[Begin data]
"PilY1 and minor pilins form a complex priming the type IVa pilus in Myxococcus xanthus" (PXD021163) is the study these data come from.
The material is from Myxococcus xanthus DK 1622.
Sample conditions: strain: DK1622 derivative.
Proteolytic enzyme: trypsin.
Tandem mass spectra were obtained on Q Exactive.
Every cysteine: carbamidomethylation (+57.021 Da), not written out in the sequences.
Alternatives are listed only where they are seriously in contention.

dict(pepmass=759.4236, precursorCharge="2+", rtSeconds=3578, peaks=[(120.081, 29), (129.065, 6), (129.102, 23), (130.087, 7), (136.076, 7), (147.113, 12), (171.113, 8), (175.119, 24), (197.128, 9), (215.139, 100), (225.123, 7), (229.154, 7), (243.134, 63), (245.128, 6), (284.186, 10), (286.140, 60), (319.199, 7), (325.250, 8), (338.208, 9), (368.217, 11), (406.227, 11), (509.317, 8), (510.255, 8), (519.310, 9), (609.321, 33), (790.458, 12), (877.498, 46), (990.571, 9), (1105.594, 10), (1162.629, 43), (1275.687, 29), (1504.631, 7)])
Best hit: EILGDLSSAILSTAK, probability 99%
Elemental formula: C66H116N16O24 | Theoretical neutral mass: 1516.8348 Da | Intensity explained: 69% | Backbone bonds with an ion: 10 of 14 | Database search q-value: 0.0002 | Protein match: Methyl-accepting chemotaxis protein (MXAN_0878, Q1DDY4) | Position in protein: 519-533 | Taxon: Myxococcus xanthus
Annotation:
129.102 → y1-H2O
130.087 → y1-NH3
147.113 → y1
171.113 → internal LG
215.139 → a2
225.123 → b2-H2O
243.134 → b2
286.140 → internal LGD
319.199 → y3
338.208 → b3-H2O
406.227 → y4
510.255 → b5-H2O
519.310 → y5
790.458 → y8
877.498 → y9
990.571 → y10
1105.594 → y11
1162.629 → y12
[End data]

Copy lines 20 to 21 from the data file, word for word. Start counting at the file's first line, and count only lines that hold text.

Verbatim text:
319.199 → y3
338.208 → b3-H2O